We have been living in Bonn, Germany for almost two weeks, however, this past weekend was our first real chance to explore the city and our last for a few weeks to come; Last weekend we were in Paris, next weekend we’ll be in Amsterdam and the following weekend we will be in Brussels. In fact, I didn’t realise, but Friday night was the first time Anna had ventured into town since the day we arrived.
Spring is a great time to be in the western area of Germany, there are festivals, carnivals and flea markets on almost every weekend. We only found out on Friday night that Bonn has cherry-blossoms this time of year, much in the same way Japan does, and has a festival based around them next weekend. This past weekend was also the last weekend of the Spring holidays, so a lot of families were getting out to try and enjoy the weather, a lot of people jogging or cycling, just people wanting to get outdoors and bask in it. Also, very little is open on a Sunday, so people are somewhat encouraged to get out. All that is really open on a Sunday here are restaurants or bars, so there are really only three options: Eat, drink or be merry. Or all three.
Winter in this part of the world can get extremely cold, so I guess people here have a differing opinion of what “nice weather” is. There has been one or two days of what could be considered “t-shirt weather”. Maybe it’s because I come from Australia, where the temperature can reach half-boiling point, or perhaps it’s because I have spent the last seven years in Singapore, where you are hot and sweaty, 24/7, but one thing I know is this: It can be sunny and still be cold. Case in point: Sunday. Sunday was sunny, the temperature was expected to reach 16°C, a nice day, but still relatively cool. I just must have a completely different perspective of heat, because I don’t think it even got that warm. I was wearing thermals, a t-shirt, jumper and a jacket. Admittedly, I did end up removing my jumper and jacket at one point, but I’m still glad I wore the thermals. Anyhow, it was just refreshing to see so many people getting out, having picnics and enjoying themselves.
When I was in Pondicherry, India, I saw people playing a game that looked like a bizarre combination of shot-put and lawn bowls, where a large metal ball is thrown towards a “jack” (pictured, right). The game was played on a dirt or gravel surface and I thought it must have been unique to that area. On Sunday I witnessed people playing it in the park, here in Bonn. Pondicherry was occupied by the French, Bonn is relatively close to France, so I guess it’s a game from this region that I hadn’t seen before. Like lawn bowls, it seems to be largely played by the middle-aged and retirees, but some young people, like the woman in the photo, were getting into it.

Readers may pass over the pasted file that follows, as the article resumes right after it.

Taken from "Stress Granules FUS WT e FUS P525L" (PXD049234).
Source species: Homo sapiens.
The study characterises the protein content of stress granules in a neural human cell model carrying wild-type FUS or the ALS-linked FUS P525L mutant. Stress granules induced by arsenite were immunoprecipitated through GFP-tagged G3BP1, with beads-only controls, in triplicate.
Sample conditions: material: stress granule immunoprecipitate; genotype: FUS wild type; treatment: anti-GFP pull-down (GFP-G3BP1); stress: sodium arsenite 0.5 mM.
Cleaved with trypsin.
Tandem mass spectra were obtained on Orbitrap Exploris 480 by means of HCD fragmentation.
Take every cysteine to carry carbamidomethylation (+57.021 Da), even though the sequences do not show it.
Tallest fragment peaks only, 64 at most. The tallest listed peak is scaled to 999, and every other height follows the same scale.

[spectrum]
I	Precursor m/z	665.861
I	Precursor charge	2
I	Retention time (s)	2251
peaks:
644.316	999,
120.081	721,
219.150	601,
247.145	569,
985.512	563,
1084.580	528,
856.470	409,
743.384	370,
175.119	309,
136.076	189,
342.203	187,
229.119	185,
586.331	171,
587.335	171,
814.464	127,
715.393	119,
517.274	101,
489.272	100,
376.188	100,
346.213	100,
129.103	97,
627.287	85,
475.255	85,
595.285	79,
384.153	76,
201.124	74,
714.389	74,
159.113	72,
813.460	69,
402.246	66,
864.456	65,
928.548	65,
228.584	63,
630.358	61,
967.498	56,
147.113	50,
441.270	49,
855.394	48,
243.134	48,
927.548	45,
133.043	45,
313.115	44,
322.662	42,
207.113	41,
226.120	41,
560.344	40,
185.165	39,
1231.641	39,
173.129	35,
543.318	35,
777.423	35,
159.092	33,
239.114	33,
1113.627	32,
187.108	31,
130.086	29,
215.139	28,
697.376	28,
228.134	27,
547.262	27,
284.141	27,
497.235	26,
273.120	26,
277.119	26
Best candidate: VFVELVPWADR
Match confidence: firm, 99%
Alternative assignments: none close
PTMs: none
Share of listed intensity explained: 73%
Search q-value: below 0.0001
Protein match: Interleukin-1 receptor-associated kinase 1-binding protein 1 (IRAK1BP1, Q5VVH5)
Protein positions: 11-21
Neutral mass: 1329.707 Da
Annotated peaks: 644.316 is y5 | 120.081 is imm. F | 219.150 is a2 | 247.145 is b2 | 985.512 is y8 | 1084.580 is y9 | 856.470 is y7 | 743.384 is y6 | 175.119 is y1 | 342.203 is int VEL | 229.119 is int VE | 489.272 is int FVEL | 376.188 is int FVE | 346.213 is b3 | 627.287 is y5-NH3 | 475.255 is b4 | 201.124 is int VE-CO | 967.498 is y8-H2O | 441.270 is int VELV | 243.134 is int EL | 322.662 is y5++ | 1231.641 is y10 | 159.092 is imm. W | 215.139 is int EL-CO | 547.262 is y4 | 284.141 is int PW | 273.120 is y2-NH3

We have three months in Bonn and we are doing a lot of traveling in the first two, but we also know it’s not necessary to do everything here in the first week. So, what else did we get up to?
Visit Beethoven’s Birthplace
It is reasonably common knowledge that Beethoven spent the most productive years of his life up to his death in Vienna, Austria, but he was born and spent the first 22 years of his life in Bonn. How could we not check out Ludwig’s joint? Since 1889 the Beethoven-Haus Society has maintained a commemorative museum in his birthplace, which today houses the largest collection of Beethoven material in the world. Photos weren’t allowed inside the property, but external shots in the street and the courtyard were permitted, Here are some we took:
Explore the City / Go Shopping
As I’ve previously mentioned, Bonn is is one of the oldest cities in Germany. Anna has been working exceptionally hard every day and hasn’t had much of a chance to explore the city. Naturally, she wanted to go shopping, but she was also interested in the architecture here, too. At the top of this post I showed the Beethoven statue, but there is far more to see than just that. The buildings here are beautiful. Well, most of them:
Eat and Drink
The old beer halls here are awesome and people here just drink any time of day, it’s a part of their culture, so how could you say no? Also, the food here is great. Contrary to popular belief, not everything is pork based, it isn’t all schnitzels and sauerkraut. Anna will also tell you that the desserts aren’t bad, either. I’m going to go to McDonald’s at least once here because the McRib is a permanent feature on the menu! I used to love them as a kid, but they only appeared for a brief time every year or two in Australia and you can’t get them in Singapore because they obviously aren’t halal.
So, the next couple of weekends will be spent traveling overseas, but after that we will still have two months remaining in Germany and the weather will be improving. What to do then? Well, there is plenty of the city left to explore, we found an entire area that was similar to Brunswick Street, plus Anna wants to see a play or a Ballet here. This is the first one I saw advertised:
We’re also looking at joining a pilates class, because we need some exercise besides the huge distances we’ve been walking. Anyway, we’re off to Amsterdam, Netherlands on Friday for the weekend, so, most likely, the next time you will hear from me will be after that. Danke sehr.